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T Aung, L Ocaka, ND Ebenezer, AG Morris, G Brice, AH Child, RA Hitchings, OJ Lehmann, SS Bhattacharya; Investigating the Association Between OPA1 Polymorphisms and Glaucoma: Comparison Between Normal Tension Glaucoma and High Tension Primary Open Angle Glaucoma . Invest. Ophthalmol. Vis. Sci. 2002;43(13):3010.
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© ARVO (1962-2015); The Authors (2016-present)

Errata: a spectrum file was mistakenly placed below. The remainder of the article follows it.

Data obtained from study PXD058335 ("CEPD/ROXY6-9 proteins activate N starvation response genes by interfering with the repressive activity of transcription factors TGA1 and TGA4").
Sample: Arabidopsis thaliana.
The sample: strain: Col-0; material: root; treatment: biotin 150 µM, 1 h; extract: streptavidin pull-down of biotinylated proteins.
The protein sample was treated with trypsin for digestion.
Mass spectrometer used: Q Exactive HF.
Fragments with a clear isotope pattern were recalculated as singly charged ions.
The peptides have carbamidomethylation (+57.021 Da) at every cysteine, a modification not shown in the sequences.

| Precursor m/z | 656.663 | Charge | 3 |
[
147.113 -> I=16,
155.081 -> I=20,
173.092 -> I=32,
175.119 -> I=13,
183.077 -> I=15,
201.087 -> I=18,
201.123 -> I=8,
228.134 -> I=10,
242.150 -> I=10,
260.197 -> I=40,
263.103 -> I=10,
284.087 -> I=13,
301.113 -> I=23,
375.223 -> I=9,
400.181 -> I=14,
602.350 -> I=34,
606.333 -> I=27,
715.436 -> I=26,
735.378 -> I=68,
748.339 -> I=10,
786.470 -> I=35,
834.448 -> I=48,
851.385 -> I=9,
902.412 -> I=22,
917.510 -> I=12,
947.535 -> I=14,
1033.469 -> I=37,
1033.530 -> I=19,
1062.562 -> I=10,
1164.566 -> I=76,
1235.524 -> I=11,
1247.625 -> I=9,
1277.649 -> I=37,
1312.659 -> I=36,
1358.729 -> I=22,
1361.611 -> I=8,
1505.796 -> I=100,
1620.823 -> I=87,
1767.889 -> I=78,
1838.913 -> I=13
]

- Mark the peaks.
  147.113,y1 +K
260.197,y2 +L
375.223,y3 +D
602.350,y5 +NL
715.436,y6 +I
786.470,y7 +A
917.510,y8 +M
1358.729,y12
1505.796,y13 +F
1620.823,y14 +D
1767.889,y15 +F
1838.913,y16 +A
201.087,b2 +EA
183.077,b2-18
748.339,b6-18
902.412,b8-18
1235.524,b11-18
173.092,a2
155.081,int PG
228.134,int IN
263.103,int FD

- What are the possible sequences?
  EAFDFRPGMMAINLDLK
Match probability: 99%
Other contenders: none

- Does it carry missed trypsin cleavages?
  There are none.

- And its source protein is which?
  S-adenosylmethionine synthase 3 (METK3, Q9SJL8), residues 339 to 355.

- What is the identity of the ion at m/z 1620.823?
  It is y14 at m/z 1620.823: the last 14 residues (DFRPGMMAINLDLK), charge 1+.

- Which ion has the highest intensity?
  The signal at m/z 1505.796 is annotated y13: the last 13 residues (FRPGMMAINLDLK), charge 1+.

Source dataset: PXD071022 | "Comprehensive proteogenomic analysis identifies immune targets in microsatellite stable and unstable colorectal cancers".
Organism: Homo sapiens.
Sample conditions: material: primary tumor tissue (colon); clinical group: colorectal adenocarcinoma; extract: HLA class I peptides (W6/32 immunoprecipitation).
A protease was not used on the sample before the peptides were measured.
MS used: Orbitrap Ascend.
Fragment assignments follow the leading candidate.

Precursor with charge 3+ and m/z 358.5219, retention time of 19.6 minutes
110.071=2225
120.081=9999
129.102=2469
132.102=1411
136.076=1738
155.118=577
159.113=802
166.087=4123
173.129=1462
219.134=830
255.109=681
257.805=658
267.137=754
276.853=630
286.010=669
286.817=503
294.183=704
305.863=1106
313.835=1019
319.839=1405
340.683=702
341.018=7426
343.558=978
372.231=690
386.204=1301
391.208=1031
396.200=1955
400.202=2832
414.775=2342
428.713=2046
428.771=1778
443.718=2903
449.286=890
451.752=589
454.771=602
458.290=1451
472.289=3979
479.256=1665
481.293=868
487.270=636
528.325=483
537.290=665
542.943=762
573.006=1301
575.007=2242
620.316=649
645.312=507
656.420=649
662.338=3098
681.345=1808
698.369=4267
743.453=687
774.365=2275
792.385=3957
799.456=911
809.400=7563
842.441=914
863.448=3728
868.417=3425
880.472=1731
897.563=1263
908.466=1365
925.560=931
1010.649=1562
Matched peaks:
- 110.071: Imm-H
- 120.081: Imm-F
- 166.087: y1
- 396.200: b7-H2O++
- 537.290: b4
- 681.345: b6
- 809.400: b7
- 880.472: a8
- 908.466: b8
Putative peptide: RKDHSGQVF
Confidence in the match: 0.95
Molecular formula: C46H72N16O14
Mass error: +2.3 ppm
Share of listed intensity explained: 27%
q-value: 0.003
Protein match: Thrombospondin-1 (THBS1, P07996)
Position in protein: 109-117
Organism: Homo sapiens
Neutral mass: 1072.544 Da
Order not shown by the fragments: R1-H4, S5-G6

Purpose: OPA1, the gene responsible for autosomal dominant optic atrophy, represents a good candidate gene for glaucoma as the clinical phenotypes are similar, and OPA1 is expressed in the optic nerve. Single nucleotide polymorphisms on intervening sequence (IVS) 8 of the OPA1 gene (genotype IVS 8 +4 C/T; +32 T/C) were recently found to be strongly associated with normal tension glaucoma (NTG). The aim of this study was to investigate this association in patients with high-tension glaucoma (HTG). Methods: Ninety well-characterized HTG patients were examined for the presence of these OPA1 polymorphisms by PCR amplification followed by bi-directional sequencing. The frequency of the polymorphisms found was compared with that of a cohort of 163 NTG subjects and 186 population controls. The inclusion criteria were the presence of typical glaucomatous optic neuropathy with compatible visual field loss and open angles on gonioscopy. NTG patients had mean IOP without treatment that was consistently less than or equal to 21 mm Hg on diurnal testing, while HTG patients had IOP consistently greater than 21 mm Hg. Hg. Results: A total of 90 HTG patients were included in the study. All patients were Caucasian, and there were 42 (46.7%) females. Five out of 90 HTG subjects (5.6%; 95% CI 1.8-12.5) were found to carry the OPA1 genotype IVS 8 +4 C/T; +32 T/C, compared to 32/163 (19.6%; 95% CI 13.8-26.6) NTG subjects (chi sq= 9.2, p= 0.002, OR 4.1 [95% CI 1.6 to 11.1]), and 7/186 (3.8%; 95% CI 1.5-7.6) control subjects (chi sq=0.47, p=0.49, OR 1.5 [95% CI 0.5 to 4.9]). Conclusion: The OPA1 genotype IVS 8 +4 C/T, +32 T/C, found to be strongly associated with the occurrence of NTG, is not significantly associated with high-tension primary open angle glaucoma. These results suggest underlying genetic heterogeneity between the conditions.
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